The performances of Shyama in Egypt took place the week before the first anniversary of the popular revolution which made Tahrir Square the focus of international attention, deposed President Hosni Mubarak and launched the “Arab Spring” last year. It was an exciting time to be there.
The story of Shyama, which is based on a Buddhist legend, is primarily one of love and sacrifice. It is as much of a romantic tragedy as Shakespeare’s Romeo & Juliet.
In the programme of its first performance in 1939, Tagore wrote:
“Let me confess that the story is immaterial. I ask my audience not to distract their attention by searching for meaning which belongs to the alien kingdom of language but to keep their minds passive in order to be able to receive an immediate impression of the whole, to capture the spirit of art which reveals itself in the rhythm of movements, in the lyric of colour, form and sound and refuses to be denied or described by words.”
The cause of the tragedy in Shyama is set out in its seemingly innocuous opening scene. Bojroshen, a foreign merchant, is examining his acquisitions when a Friend approaches. The Friend warns him that the Queen has heard of the emerald necklace he is carrying and has sent guards to look for him. Soon after the Friend urges Bojroshen to leave, an agent of the King’s Guard duly arrives.
As we heard while we were in Egypt, this idea of a “Queen” wanting a necklace may have reminded people watching Shyama there of another necklace which was the focus of news attention there last year. Allegedly, Suzane Mubarak, wife of former President Mubarak, had visited the jewellery museum in Alexandria and noticed that a gold necklace which had belonged to Princess Samiha Mohamed Ali had the initials ‘S M’ engraved on it and had asked whether the initials could stand for Suzane Mubarak. Allegedly, the following morning, the necklace was delivered to her. The Supreme Public Funds Prosecutor looked into the allegations but decided to hold back investigations after finding the necklace in its original display in the museum and asserted that the allegations were unfounded. An official apology was submitted to the prosecutor by the person making the allegations and the insult or libel lawsuits filed against him were dropped.
Returning to Shyama, we are next introduced to Uttiyo, who meets Shyama’s companions in her audience chamber at the palace. He is a regular visitor and has admired Shyama from a distance but has never expressed his feelings to her.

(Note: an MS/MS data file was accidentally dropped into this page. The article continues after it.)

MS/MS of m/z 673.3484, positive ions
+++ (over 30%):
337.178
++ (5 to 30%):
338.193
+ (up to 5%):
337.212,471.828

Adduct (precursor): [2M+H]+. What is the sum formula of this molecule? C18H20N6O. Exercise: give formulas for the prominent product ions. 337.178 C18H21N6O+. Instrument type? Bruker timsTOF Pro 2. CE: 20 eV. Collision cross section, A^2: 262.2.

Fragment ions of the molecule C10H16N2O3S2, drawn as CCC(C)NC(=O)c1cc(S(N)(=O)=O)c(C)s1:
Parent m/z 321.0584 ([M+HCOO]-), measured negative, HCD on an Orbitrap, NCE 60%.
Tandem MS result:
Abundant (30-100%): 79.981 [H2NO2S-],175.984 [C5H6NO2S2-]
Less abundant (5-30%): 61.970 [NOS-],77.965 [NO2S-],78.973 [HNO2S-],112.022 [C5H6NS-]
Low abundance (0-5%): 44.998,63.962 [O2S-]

The character of Uttiyo, who is dressed in white to underline the purity of his thoughts, probably represents Tagore. Tagore too had been unlucky in love throughout his life.
After Shyama sees Bojroshen being chased and caught by the Guard on the pretext that Bojroshen is a thief, she falls in love with Bojroshen and resolves to help him. The Guard, who may also be in love with Shyama, tells her that there has been a theft from the Royal Treasury and they need to find a thief to save their honour – and who better than a foreigner?
With Bojroshen facing execution, Uttiyo answers Shyama’s call for someone to save him. Uttiyo offers to sacrifice his life to save Bojroshen. This then leads to a tragic moral dilemma for both Shyama and Bojroshen.
Although the Guard appears on stage as the villain of Shyama, he is simply fulfilling the orders of his masters, the King and Queen, whom we never see. Of course, the Guard does seem to relish his unpleasant task.
Just over a year ago, a Facebook page called “We are all Khaled Said” highlighted the case of a young man who had apparently committed no crime but was pulled out of a cybercafé by Egyptian police and beaten to death, inspiring the revolution which started on 25 January 2011. During the protests which followed, centred on Tahrir Square in Cairo, snipers on the rooftops appeared to aim for the heads and hearts of protesters, leaving more than 800 dead. The question of who ordered them to do so has been a key aspect of the Mubarak trial.
Since our return from Egypt, the country has sadly seen further tragedy. Although Tagore created Shyama in 1939, at a difficult time in both pre-Independence India and Europe, Shyama is timeless and universal.
Our tour of Shyama in Egypt has illustrated that the dance concept he developed to express the meaning of his Bengali lyrics does cross linguistic and cultural boundaries as Tagore had intended, even today, because of its focus on the whole body language of the dancers. At the same time, Tagore’s humanist values expressed in the following song from Shyama are as appropriate for 1939 as they are for last year’s ‘Arab Spring’ and other current situations.
The locking up of the good at the hands of the cruel – who will stop it? Who?
The flow of tears from helpless, distressed eyes – who will wipe them away? Who?
The cries of distressed people sadden Mother Earth.
The attacks of injustice are poisoned arrows –
Under persecution from the strong, who will save the weak?
Whose generosity will call those who have been insulted into his embrace?